Marouane Fellaini has been heavily linked so far, and he would be an excellent acquisition. Fellaini has played mainly behind a striker at Everton, but would often find himself starting as a holder if Moyes wanted a greater defensive cover, especially during his early years at Goodison Park. Hence, his ability to contribute to both attack and defence, as well as provide some much needed Vieira-esque muscle in midfield would make him a definite purchase.
Roberto Di Matteo’s controversial sacking could be put down to a number of reasons. But if the Italian made one obvious mistake, it was the way he neglected the defensive midfield area, especially when it needed to support such a fluid and defensively naive attacking quartet. Prior to the start of the 12/13 season Raul Meireles was sold and Michael Essien was sent out on loan, meaning Chelsea only had one genuine defensive midfielder- the inexperienced Oriol Romeu. Granted, John Obi Mikel is a decent player, but it is often forgotten that he was naturally a number 10- that was the role he took up before he joined the Blues. Ramires and Frank Lampard are not holders, despite their individual excellence.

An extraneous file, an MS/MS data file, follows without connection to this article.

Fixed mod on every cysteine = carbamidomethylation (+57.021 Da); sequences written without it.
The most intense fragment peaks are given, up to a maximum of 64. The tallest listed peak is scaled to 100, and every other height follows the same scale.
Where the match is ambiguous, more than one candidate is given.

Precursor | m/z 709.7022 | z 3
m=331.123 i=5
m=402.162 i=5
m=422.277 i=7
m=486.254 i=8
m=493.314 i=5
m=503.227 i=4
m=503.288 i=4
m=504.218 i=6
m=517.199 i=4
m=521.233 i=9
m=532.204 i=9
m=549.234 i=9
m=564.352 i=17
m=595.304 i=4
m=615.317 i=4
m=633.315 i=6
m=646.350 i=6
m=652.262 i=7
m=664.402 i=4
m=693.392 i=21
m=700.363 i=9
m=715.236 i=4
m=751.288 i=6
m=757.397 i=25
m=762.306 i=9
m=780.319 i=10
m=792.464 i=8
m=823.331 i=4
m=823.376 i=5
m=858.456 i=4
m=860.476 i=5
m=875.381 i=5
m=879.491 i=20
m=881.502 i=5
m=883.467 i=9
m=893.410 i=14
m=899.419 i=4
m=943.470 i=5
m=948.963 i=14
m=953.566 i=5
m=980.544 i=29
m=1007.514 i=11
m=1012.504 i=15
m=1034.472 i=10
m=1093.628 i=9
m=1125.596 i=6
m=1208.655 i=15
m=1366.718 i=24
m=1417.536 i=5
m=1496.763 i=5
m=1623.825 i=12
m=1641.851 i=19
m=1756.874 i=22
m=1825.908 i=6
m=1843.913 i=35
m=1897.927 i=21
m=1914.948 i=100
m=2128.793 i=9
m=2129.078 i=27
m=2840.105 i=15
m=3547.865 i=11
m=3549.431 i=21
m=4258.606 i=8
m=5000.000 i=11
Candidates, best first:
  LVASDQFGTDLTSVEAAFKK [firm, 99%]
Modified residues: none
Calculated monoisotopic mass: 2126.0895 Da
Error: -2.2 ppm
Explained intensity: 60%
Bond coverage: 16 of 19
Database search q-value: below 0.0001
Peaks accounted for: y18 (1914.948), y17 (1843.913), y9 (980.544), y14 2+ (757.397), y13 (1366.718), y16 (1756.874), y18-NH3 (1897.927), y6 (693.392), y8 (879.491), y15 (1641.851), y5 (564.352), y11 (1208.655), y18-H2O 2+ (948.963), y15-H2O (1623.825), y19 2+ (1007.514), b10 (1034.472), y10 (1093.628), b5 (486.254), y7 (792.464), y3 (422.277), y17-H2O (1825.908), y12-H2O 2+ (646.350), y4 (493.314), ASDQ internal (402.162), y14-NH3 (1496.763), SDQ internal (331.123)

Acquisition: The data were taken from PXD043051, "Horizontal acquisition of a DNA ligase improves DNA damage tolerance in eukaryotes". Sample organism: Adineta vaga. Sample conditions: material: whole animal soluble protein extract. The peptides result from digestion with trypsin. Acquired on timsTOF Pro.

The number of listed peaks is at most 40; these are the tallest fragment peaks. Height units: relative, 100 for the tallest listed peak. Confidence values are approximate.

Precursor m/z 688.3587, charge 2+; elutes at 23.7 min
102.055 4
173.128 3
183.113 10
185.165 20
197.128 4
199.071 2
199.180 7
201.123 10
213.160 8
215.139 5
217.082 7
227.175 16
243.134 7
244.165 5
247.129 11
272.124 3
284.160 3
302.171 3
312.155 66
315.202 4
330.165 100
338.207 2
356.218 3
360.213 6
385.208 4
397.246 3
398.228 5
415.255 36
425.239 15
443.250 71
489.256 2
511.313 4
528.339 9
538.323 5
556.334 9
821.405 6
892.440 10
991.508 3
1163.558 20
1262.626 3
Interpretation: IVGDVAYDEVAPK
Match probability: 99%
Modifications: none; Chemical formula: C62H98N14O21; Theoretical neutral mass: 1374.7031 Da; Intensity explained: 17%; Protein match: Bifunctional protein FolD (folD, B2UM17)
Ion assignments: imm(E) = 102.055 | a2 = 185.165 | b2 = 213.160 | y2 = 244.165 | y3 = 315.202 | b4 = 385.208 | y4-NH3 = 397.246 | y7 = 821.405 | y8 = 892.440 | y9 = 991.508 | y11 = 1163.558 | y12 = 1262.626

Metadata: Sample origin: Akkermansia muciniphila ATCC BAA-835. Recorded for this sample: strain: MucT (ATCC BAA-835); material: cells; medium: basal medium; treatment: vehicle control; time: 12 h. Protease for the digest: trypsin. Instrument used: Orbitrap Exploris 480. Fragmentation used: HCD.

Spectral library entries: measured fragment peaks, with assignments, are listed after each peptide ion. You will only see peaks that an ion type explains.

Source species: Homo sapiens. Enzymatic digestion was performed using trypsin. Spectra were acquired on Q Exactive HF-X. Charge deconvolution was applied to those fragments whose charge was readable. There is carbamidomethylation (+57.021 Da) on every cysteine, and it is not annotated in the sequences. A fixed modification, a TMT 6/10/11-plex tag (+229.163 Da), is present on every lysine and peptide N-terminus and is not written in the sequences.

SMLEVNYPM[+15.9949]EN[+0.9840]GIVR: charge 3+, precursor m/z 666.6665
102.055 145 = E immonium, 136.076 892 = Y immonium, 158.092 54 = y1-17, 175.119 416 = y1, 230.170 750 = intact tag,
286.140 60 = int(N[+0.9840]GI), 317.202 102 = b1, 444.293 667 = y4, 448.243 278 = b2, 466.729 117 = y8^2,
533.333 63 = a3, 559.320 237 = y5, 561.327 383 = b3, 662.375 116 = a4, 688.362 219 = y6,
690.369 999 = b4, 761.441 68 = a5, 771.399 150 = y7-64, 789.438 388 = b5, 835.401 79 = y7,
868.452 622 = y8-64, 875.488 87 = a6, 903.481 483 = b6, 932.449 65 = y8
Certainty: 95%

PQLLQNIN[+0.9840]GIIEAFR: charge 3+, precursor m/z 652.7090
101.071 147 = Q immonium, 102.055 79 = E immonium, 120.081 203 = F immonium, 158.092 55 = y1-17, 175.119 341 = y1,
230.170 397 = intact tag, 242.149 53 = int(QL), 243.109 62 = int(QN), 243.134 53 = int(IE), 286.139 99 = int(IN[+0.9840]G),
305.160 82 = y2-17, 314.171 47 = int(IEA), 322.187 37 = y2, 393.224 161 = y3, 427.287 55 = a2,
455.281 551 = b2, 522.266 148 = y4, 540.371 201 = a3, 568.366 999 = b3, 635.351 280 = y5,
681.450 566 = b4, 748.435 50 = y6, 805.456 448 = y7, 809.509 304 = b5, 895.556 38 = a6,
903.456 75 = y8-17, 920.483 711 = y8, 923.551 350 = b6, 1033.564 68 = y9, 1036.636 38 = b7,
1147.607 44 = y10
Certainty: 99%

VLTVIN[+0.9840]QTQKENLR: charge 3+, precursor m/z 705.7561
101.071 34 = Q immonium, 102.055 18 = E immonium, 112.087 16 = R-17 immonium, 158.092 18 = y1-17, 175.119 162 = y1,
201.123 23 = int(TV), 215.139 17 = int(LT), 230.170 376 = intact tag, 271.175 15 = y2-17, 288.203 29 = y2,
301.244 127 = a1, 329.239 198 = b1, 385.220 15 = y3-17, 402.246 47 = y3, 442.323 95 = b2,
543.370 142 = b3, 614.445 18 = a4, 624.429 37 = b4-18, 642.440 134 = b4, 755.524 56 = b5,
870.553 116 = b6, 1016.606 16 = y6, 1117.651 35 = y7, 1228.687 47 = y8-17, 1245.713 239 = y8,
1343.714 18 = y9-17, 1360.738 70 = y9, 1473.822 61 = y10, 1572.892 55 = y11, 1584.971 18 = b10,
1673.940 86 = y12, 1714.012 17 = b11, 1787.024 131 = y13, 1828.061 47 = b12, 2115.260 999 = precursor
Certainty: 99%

The key to Chelsea’s midfield is that a creative deep lying playmaker is entirely unnecessary. The intelligence and guile provided by Juan Mata, Oscar and Eden Hazard in the final third means the supporting players behind them need only be defensively adept and dynamic.
With Mr. Mourinho taking charge- primarily a defensive coach- there should be some investment here. In his debut 04/05 campaign, he guided Chelsea to the title conceding just 15 goals, an incredible feat. This season, Man City conceded the least amount of any team with 34- a clear sign that while attacking standards have improved, defensive responsibilities have been compromised. In Mourinho’s previous reigns players such as Costinho (Porto) and Esteban Cambiasso (Inter) have received considerable acclaim for their roles in excellent defensive systems. Claude Makélélé became the iconic bedrock of that Chelsea defence; Mourinho will surely be searching for another big player of that mould.
City’s £30m acquisition of Shaktar’s Fernandinho is the club’s acknowledgement of problems in this area of the pitch. But interestingly, the defensive midfield area had been the defining tactical issue in recent years.
At first it was an issue of creativity- Nigel de Jong, Gareth Barry and Yaya Toure lacked guile from deep, and a number of pundits recognised this as the main reason for their disappointing performances in Europe.